The National Police Gazette


In the America where the Police Gazette flourished, every town, even the smallest, had a Bijou Theatre or a Gayety. (In my own small town in upstate New York, the space above what is now our local drugstore was, from 1880 to 1900, referred to as the Grand Opera House.)


The lighting was terrible in these places, and the stage boards creaked. But down the street was a depot—in my town there were, in fact, three depots, and now, of course, there are none—and from time to time there arrived a troupe of touring players. Out in the dreary prairie hamlets the players got off the cars covered with dust; in the South they would be sweaty all over. Their costumes were frayed. Nevertheless, they represented glamour equally mixed with Sin. The very words used for the feminine players were charged with excitement for the mill hands and cowmen: soubrette, ballet girl .

The dramatic plays were old reliables in which the villain got his in the last act. The musicals were loud. The comedians were far from the polished performers of the vaudeville days of thirty years later. But these troupers brought the great world to the little lonely towns on the great continent that in the late nineteenth century was essentially unpeopled and undeveloped. The players brought a bit of color with them, and left behind inflamed farm boys and, sometimes, farm girls who, though forbidden to go to the performance, might have caught enough of a glimpse of the players in the street to engender the hope that they, too, might someday drink champagne —“wine,” it was called—and have a handsome leading man and go about in a flare of glamour—and be something. Be an actress.

The clergymen thundered against all this. (A story has come down over the years that a group of reverends called upon Fox in his office, bearing, with horror, a picture he had published of a vilely exposed soubrette. “Let us pray!” cried the leader of the dominies, and Fox at once dropped to his knees before his desk and chanted away for a while. After that there seemed nothing for the men of God to do but take their leave.) Constables threatened action if performances should prove obscene, and good ladies flounced away when the sinners appeared on the streets near their hotel. But the theatre flourished in those years.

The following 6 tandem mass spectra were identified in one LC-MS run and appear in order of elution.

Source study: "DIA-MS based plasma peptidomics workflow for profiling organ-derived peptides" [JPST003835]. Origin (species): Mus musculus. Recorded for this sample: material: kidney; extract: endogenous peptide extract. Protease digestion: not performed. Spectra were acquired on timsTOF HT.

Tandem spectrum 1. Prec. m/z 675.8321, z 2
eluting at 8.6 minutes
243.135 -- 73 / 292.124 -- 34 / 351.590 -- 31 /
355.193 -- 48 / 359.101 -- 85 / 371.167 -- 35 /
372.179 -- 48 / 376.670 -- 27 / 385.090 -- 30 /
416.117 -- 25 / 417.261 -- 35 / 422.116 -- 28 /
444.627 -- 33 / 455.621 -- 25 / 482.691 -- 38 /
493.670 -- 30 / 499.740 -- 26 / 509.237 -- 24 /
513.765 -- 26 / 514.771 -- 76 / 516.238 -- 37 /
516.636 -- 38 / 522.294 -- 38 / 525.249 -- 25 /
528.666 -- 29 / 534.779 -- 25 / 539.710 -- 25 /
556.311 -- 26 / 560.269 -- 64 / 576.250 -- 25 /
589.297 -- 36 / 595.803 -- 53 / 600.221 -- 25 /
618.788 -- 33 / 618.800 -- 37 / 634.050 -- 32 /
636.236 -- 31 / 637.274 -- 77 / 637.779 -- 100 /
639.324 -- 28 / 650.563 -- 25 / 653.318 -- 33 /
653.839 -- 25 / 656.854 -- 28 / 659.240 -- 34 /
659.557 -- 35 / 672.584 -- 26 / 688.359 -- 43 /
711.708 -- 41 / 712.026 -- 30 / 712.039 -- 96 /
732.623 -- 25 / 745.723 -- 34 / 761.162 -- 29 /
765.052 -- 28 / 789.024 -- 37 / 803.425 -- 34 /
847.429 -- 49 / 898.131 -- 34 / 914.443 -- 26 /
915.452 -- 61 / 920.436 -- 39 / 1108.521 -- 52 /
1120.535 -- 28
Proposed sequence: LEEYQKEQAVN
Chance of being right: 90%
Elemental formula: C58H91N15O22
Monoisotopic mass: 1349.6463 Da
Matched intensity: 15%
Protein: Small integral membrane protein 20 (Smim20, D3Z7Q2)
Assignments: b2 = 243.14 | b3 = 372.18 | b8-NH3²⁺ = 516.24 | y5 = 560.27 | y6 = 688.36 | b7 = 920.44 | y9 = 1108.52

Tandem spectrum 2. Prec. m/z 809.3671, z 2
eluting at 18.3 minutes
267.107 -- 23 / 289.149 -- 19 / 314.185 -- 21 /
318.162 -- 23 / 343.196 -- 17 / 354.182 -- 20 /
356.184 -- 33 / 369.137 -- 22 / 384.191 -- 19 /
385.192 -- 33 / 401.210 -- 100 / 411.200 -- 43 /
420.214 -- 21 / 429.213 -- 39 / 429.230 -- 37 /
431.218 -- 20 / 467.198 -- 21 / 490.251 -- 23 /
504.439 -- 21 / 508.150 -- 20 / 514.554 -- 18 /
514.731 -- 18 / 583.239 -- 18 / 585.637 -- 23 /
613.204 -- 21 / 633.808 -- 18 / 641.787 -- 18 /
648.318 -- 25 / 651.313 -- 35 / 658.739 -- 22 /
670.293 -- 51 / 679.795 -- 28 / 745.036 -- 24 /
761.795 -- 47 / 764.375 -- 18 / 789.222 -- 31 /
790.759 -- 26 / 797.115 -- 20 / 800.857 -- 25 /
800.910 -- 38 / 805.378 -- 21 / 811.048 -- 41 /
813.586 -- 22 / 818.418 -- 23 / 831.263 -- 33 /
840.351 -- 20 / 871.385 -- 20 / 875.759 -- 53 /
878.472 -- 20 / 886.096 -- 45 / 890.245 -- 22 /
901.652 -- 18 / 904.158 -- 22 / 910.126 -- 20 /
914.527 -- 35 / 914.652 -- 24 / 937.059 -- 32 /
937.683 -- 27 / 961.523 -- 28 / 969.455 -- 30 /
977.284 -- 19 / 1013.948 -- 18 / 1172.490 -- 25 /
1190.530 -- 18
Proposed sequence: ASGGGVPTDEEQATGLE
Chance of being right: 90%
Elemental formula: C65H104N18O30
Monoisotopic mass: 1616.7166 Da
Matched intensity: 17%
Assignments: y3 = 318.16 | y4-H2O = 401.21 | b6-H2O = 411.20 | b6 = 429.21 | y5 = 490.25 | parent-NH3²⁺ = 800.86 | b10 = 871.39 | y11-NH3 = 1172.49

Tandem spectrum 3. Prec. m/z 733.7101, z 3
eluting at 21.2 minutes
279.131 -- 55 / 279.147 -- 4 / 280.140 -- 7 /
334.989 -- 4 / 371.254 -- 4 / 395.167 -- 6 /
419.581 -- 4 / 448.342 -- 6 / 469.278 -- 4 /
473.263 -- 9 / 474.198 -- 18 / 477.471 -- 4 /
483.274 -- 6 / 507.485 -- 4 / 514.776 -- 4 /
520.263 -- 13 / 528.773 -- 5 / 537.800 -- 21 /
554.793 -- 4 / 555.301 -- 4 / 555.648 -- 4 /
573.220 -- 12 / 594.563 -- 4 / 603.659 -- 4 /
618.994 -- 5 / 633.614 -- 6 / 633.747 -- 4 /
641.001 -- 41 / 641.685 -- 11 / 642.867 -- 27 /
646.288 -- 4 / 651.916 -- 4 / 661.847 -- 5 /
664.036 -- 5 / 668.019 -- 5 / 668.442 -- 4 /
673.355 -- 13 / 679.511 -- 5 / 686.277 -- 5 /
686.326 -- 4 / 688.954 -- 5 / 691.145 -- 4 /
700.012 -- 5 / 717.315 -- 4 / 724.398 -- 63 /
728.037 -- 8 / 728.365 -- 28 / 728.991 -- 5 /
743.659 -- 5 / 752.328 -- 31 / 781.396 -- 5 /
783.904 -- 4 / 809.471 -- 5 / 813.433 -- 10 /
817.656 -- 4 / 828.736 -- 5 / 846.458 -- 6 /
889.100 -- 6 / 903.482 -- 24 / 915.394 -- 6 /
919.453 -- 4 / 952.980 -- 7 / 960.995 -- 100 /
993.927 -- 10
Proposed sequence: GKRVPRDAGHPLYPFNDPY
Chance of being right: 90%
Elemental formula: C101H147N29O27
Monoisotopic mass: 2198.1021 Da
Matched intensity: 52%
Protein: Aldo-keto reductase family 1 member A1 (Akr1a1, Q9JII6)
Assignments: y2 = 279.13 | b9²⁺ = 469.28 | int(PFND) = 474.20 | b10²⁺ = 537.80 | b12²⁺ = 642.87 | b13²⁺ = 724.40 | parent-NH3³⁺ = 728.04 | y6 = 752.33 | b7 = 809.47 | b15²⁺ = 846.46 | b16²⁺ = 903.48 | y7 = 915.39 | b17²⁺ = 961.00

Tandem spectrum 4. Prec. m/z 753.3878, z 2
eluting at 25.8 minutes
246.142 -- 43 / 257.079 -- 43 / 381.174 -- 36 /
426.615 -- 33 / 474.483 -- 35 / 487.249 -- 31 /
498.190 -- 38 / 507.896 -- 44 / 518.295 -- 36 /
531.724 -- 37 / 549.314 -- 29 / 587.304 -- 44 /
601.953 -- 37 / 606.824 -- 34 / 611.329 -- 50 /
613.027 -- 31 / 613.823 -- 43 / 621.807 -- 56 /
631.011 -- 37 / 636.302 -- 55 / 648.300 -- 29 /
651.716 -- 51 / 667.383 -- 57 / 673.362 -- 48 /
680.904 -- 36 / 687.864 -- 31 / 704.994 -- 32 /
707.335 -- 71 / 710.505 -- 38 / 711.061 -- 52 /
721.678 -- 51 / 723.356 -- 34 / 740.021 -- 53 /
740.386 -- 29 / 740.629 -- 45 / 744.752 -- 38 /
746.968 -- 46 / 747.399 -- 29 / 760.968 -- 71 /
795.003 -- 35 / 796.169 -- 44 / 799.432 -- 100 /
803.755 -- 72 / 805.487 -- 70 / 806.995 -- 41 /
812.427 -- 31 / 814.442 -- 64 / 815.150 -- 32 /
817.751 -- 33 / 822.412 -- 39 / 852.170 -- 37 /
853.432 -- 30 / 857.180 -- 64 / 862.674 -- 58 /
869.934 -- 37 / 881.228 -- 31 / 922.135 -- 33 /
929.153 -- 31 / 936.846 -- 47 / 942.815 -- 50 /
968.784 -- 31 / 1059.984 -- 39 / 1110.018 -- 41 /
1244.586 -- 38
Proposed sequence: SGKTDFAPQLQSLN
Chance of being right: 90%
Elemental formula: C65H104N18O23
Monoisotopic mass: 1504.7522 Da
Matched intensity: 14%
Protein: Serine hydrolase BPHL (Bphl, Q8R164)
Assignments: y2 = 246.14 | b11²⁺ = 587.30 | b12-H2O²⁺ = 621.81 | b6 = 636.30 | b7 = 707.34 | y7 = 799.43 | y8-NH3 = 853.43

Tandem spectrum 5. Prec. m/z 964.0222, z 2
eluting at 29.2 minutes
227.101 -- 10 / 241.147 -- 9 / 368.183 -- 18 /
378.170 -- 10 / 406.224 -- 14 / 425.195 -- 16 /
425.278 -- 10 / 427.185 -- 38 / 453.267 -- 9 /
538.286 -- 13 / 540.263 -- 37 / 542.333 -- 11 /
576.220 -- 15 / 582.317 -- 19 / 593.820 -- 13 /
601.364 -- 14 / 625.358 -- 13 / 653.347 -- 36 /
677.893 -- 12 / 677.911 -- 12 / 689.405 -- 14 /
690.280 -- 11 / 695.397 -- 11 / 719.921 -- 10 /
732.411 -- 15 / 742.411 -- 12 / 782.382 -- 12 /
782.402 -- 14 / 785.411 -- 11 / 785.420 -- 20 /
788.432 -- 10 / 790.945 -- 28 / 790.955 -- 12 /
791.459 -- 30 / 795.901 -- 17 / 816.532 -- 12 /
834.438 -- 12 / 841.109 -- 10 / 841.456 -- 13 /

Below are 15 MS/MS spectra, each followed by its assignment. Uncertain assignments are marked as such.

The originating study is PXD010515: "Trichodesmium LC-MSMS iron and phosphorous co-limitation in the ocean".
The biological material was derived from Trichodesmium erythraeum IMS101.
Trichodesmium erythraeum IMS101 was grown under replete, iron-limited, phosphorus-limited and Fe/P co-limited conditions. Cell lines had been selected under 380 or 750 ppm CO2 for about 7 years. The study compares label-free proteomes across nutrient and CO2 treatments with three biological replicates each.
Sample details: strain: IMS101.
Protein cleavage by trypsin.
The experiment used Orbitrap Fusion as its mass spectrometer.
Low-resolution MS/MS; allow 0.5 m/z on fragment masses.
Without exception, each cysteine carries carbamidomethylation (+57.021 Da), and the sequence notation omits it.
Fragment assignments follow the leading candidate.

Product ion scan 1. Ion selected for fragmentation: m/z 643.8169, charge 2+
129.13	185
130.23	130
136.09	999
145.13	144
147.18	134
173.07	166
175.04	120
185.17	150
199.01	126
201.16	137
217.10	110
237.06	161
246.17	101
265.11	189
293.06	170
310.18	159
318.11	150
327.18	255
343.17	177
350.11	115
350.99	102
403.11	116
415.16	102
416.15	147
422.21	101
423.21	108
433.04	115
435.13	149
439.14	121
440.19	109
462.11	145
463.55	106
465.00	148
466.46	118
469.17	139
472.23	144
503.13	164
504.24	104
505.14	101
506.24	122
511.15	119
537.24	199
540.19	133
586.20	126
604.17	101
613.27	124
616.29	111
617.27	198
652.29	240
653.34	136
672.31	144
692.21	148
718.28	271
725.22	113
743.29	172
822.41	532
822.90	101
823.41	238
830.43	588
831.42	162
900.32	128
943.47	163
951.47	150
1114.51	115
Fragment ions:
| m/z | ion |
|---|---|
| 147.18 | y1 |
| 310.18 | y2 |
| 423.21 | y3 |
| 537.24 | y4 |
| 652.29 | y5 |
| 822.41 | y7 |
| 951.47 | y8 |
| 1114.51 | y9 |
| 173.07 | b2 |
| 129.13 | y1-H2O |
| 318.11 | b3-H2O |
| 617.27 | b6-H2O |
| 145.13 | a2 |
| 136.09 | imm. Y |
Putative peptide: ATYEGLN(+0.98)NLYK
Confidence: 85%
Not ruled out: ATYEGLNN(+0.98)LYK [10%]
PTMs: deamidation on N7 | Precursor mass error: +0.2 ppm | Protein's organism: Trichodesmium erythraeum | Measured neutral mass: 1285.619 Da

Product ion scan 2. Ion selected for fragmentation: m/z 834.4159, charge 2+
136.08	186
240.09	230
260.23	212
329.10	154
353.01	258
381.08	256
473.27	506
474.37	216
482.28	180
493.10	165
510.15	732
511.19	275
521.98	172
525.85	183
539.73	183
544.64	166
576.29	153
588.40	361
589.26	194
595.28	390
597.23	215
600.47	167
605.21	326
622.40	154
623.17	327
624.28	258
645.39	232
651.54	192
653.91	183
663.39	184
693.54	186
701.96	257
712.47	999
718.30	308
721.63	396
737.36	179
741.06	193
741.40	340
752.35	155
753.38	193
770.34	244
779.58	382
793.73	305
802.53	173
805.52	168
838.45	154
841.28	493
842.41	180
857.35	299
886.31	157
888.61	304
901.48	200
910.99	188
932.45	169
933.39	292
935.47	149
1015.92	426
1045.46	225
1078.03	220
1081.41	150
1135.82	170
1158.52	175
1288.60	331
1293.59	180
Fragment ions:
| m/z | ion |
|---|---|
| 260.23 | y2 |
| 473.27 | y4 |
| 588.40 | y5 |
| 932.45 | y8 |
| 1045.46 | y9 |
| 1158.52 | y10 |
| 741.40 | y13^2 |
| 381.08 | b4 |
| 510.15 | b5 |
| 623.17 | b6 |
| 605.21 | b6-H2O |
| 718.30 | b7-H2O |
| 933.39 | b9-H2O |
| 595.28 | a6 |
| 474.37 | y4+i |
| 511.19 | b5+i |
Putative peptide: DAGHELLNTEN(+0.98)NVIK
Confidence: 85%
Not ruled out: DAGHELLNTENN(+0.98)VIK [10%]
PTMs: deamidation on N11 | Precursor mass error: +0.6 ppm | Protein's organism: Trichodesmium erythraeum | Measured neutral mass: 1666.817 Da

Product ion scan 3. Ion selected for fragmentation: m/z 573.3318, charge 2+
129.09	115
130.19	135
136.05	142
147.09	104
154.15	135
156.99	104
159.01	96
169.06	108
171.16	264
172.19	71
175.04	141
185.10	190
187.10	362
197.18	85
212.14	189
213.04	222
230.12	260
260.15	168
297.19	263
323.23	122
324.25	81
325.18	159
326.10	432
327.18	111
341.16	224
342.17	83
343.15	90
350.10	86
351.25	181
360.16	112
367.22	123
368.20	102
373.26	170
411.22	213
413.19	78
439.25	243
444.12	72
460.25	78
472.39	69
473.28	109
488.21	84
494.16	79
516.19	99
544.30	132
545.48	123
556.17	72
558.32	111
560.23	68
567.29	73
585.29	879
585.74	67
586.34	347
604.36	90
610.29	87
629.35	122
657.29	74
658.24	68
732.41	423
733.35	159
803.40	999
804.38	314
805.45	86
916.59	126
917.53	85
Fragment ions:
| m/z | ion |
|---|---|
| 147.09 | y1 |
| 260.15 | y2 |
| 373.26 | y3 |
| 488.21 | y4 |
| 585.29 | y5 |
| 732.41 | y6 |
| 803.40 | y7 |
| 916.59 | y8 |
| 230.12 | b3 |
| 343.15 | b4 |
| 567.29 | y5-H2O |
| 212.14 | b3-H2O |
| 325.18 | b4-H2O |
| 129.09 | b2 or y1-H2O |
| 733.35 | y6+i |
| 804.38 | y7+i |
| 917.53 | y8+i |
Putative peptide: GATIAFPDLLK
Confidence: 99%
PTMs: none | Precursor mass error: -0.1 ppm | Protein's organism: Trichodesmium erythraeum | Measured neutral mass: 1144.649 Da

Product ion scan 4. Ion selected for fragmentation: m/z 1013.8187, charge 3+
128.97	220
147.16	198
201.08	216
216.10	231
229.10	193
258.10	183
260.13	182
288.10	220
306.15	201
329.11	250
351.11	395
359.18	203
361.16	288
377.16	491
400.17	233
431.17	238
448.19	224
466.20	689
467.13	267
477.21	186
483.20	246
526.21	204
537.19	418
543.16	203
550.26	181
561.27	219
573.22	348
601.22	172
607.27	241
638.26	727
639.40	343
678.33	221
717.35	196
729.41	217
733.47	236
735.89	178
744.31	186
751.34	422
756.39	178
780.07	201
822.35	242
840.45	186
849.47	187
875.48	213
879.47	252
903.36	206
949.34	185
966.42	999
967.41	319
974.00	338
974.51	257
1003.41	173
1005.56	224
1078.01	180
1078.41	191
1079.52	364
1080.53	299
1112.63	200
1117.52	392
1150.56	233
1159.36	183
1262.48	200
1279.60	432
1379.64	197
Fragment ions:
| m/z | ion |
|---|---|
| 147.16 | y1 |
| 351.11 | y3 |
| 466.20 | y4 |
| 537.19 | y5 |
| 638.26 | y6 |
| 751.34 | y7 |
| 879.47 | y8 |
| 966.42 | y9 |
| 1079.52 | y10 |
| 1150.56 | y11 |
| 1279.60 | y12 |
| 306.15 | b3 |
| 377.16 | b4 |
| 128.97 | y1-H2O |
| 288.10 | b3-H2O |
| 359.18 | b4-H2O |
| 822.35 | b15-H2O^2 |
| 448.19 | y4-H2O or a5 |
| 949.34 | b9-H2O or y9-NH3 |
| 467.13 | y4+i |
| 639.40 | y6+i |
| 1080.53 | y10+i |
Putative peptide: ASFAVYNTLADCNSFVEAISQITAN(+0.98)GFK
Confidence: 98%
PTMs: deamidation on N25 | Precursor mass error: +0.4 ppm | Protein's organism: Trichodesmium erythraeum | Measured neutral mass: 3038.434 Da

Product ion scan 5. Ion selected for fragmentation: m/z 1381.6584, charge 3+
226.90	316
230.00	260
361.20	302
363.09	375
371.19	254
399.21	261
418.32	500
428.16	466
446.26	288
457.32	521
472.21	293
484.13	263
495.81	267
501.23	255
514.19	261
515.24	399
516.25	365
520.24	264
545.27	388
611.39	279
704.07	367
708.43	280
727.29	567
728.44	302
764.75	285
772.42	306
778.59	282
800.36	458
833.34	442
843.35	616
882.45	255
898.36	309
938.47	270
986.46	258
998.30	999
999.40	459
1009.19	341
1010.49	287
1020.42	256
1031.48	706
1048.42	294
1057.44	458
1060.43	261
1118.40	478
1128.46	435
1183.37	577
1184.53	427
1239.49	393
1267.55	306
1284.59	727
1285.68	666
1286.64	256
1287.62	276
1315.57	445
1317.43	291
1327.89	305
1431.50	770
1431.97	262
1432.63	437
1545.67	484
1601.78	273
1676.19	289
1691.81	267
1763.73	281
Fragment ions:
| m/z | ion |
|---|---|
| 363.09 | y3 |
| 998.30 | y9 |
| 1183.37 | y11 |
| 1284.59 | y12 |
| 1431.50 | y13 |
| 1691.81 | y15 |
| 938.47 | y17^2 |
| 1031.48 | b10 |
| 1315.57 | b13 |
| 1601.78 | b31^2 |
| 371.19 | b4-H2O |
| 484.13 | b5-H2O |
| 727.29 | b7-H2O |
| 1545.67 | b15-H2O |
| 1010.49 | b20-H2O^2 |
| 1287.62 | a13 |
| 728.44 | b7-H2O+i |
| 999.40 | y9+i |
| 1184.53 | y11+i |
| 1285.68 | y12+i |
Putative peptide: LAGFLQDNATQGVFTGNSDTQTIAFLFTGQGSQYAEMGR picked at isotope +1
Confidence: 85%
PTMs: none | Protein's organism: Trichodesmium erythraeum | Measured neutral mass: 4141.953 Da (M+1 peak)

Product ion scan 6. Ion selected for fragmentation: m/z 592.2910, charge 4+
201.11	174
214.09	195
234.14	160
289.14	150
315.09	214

It might not have done so handsomely had the Police Gazette never been. Before Fox, the stage people had gone almost wholly unchronicled. Fox saw them as aids to circulation, and to this end not an issue of his paper appeared without some theatre gossip, some discussion of players’ love affairs and plans, and—most important of all—at least one Favorite of the Footlights to set the pulse beating. To our eyes these girls seem unbelievable—incredibly thick of limb, heavy of jowl, arch of countenance, cow-eyed—but to our great-grandfathers they were spicy, daring, exciting, stimulating, all that Theatre was supposed to be.

Our great-grandparents for the most part lived their lives on the scanty proceeds of damned hard work and damned long hours in foundries and blacksmith shops, in sawmills and factories and sweatshops and farm fields, in tobacco-stripping plants and lumberyards, in kitchens sweltering in summer and freezing in winter—but a very tiny percentage of them lived in the Gilded Age. For these few, the actress was as much a part of education as Princeton or Harvard. The dudes and swells had to have their fling. And the girls at Vassar naughtily experimented with cigarettes and the wearing of trousers. These scandals were always grist for Fox’s mill. Sin —that sold papers. And how Fox ranted against it!

But, of course, the Police Gazette itself was sinful. When you get right down to it, that is what it was. The illustrations showed women’s ankles . All the time! In every issue! Writing in 1930, the renowned columnist Franklin P. Adams, looking back to his youth, said that the pugilistic stuff never had interested him—what got to him was the ankles. “Yes, I used to stare at those pictures, and so did all the boys that I knew.”

Fox never came out and said that ankles and even knees were the subjects of half the illustrations. It was just that women tended to fight with one another in Kenosha, or get tossed by a steer in Laredo, or get caught in barbed wire in Rochester —and when this happened, their skirts jumped up. And sports reading of these events and studying the woodcuts in an atmosphere of cigars and bay rum—for the true home of the Police Gazette was the barbershop and saloon—well, they read and studied. Who can blame them? They lived in towns in which the street paving ended where the trolley made its turnaround. Their wrists were thick and their nails dirty. They drank, being largely of the lower orders (as was 95 per cent of the population) and therefore pretty much immune to the genteel Women’s Christian Temperance Union ideas of the middle classes. Their surroundings were grimy and dreary: coal dust in the winter and mud in the spring and the smell of horse manure all year round. There was precious little spice in their lives. So they looked at ankles.